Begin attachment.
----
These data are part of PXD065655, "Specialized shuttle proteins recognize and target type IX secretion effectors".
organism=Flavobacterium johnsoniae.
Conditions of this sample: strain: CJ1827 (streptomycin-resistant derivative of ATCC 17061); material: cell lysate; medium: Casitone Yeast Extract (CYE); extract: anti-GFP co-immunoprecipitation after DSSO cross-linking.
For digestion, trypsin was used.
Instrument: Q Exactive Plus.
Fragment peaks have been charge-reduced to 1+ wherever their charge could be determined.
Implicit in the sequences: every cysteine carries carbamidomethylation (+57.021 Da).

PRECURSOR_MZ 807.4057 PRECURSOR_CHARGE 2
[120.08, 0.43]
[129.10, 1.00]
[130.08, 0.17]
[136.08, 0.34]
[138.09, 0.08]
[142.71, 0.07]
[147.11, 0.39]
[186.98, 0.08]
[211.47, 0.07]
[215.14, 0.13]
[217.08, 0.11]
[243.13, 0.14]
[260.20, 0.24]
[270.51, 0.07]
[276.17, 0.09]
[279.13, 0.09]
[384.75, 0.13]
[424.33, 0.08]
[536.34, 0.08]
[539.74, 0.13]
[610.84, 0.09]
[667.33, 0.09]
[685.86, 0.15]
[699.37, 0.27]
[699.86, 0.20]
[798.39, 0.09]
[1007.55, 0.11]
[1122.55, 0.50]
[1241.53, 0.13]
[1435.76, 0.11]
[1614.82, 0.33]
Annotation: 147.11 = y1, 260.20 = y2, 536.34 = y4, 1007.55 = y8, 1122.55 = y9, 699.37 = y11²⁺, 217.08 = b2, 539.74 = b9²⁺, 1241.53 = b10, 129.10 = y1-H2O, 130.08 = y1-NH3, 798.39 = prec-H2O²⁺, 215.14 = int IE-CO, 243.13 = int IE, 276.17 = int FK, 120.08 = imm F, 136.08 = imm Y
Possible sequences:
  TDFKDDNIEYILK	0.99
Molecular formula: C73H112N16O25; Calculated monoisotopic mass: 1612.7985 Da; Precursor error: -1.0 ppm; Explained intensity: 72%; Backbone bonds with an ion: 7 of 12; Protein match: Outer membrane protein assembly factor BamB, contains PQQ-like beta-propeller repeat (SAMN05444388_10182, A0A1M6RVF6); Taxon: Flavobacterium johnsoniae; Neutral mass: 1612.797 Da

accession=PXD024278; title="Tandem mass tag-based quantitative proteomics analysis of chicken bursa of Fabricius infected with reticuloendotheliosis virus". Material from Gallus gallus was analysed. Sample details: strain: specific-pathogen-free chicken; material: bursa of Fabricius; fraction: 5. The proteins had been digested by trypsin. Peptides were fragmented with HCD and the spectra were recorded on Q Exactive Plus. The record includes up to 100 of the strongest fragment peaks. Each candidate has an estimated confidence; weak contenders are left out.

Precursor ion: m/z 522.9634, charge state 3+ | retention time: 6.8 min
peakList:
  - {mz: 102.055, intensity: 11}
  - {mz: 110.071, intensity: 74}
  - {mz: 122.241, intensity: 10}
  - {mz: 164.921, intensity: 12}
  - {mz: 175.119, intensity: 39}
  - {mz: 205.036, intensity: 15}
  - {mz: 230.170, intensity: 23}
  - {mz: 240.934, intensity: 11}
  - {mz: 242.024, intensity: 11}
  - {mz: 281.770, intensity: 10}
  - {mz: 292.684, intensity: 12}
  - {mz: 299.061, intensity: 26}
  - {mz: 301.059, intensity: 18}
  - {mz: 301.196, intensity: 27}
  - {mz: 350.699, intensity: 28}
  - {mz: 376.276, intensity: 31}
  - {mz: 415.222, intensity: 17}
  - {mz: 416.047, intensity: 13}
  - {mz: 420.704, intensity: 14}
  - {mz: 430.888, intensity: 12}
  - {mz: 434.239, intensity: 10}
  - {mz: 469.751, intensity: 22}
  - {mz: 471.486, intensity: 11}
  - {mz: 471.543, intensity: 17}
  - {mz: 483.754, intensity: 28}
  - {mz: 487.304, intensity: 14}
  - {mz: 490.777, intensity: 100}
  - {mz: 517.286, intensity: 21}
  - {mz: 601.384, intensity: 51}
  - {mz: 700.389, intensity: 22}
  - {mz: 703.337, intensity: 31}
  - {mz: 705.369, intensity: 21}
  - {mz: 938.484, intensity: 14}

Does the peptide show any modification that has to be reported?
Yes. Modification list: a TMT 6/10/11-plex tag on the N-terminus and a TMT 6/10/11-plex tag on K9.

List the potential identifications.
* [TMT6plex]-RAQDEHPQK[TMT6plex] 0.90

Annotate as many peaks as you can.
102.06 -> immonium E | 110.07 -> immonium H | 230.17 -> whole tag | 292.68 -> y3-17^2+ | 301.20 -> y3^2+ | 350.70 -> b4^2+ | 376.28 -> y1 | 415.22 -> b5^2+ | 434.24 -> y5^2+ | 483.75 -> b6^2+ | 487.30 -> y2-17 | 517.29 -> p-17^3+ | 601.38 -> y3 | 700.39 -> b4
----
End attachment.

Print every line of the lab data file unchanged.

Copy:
These data are part of PXD065655, "Specialized shuttle proteins recognize and target type IX secretion effectors".
organism=Flavobacterium johnsoniae.
Conditions of this sample: strain: CJ1827 (streptomycin-resistant derivative of ATCC 17061); material: cell lysate; medium: Casitone Yeast Extract (CYE); extract: anti-GFP co-immunoprecipitation after DSSO cross-linking.
For digestion, trypsin was used.
Instrument: Q Exactive Plus.
Fragment peaks have been charge-reduced to 1+ wherever their charge could be determined.
Implicit in the sequences: every cysteine carries carbamidomethylation (+57.021 Da).

PRECURSOR_MZ 807.4057 PRECURSOR_CHARGE 2
[120.08, 0.43]
[129.10, 1.00]
[130.08, 0.17]
[136.08, 0.34]
[138.09, 0.08]
[142.71, 0.07]
[147.11, 0.39]
[186.98, 0.08]
[211.47, 0.07]
[215.14, 0.13]
[217.08, 0.11]
[243.13, 0.14]
[260.20, 0.24]
[270.51, 0.07]
[276.17, 0.09]
[279.13, 0.09]
[384.75, 0.13]
[424.33, 0.08]
[536.34, 0.08]
[539.74, 0.13]
[610.84, 0.09]
[667.33, 0.09]
[685.86, 0.15]
[699.37, 0.27]
[699.86, 0.20]
[798.39, 0.09]
[1007.55, 0.11]
[1122.55, 0.50]
[1241.53, 0.13]
[1435.76, 0.11]
[1614.82, 0.33]
Annotation: 147.11 = y1, 260.20 = y2, 536.34 = y4, 1007.55 = y8, 1122.55 = y9, 699.37 = y11²⁺, 217.08 = b2, 539.74 = b9²⁺, 1241.53 = b10, 129.10 = y1-H2O, 130.08 = y1-NH3, 798.39 = prec-H2O²⁺, 215.14 = int IE-CO, 243.13 = int IE, 276.17 = int FK, 120.08 = imm F, 136.08 = imm Y
Possible sequences:
  TDFKDDNIEYILK	0.99
Molecular formula: C73H112N16O25; Calculated monoisotopic mass: 1612.7985 Da; Precursor error: -1.0 ppm; Explained intensity: 72%; Backbone bonds with an ion: 7 of 12; Protein match: Outer membrane protein assembly factor BamB, contains PQQ-like beta-propeller repeat (SAMN05444388_10182, A0A1M6RVF6); Taxon: Flavobacterium johnsoniae; Neutral mass: 1612.797 Da

accession=PXD024278; title="Tandem mass tag-based quantitative proteomics analysis of chicken bursa of Fabricius infected with reticuloendotheliosis virus". Material from Gallus gallus was analysed. Sample details: strain: specific-pathogen-free chicken; material: bursa of Fabricius; fraction: 5. The proteins had been digested by trypsin. Peptides were fragmented with HCD and the spectra were recorded on Q Exactive Plus. The record includes up to 100 of the strongest fragment peaks. Each candidate has an estimated confidence; weak contenders are left out.

Precursor ion: m/z 522.9634, charge state 3+ | retention time: 6.8 min
peakList:
  - {mz: 102.055, intensity: 11}
  - {mz: 110.071, intensity: 74}
  - {mz: 122.241, intensity: 10}
  - {mz: 164.921, intensity: 12}
  - {mz: 175.119, intensity: 39}
  - {mz: 205.036, intensity: 15}
  - {mz: 230.170, intensity: 23}
  - {mz: 240.934, intensity: 11}
  - {mz: 242.024, intensity: 11}
  - {mz: 281.770, intensity: 10}
  - {mz: 292.684, intensity: 12}
  - {mz: 299.061, intensity: 26}
  - {mz: 301.059, intensity: 18}
  - {mz: 301.196, intensity: 27}
  - {mz: 350.699, intensity: 28}
  - {mz: 376.276, intensity: 31}
  - {mz: 415.222, intensity: 17}
  - {mz: 416.047, intensity: 13}
  - {mz: 420.704, intensity: 14}
  - {mz: 430.888, intensity: 12}
  - {mz: 434.239, intensity: 10}
  - {mz: 469.751, intensity: 22}
  - {mz: 471.486, intensity: 11}
  - {mz: 471.543, intensity: 17}
  - {mz: 483.754, intensity: 28}
  - {mz: 487.304, intensity: 14}
  - {mz: 490.777, intensity: 100}
  - {mz: 517.286, intensity: 21}
  - {mz: 601.384, intensity: 51}
  - {mz: 700.389, intensity: 22}
  - {mz: 703.337, intensity: 31}
  - {mz: 705.369, intensity: 21}
  - {mz: 938.484, intensity: 14}

Does the peptide show any modification that has to be reported?
Yes. Modification list: a TMT 6/10/11-plex tag on the N-terminus and a TMT 6/10/11-plex tag on K9.

List the potential identifications.
* [TMT6plex]-RAQDEHPQK[TMT6plex] 0.90

Annotate as many peaks as you can.
102.06 -> immonium E | 110.07 -> immonium H | 230.17 -> whole tag | 292.68 -> y3-17^2+ | 301.20 -> y3^2+ | 350.70 -> b4^2+ | 376.28 -> y1 | 415.22 -> b5^2+ | 434.24 -> y5^2+ | 483.75 -> b6^2+ | 487.30 -> y2-17 | 517.29 -> p-17^3+ | 601.38 -> y3 | 700.39 -> b4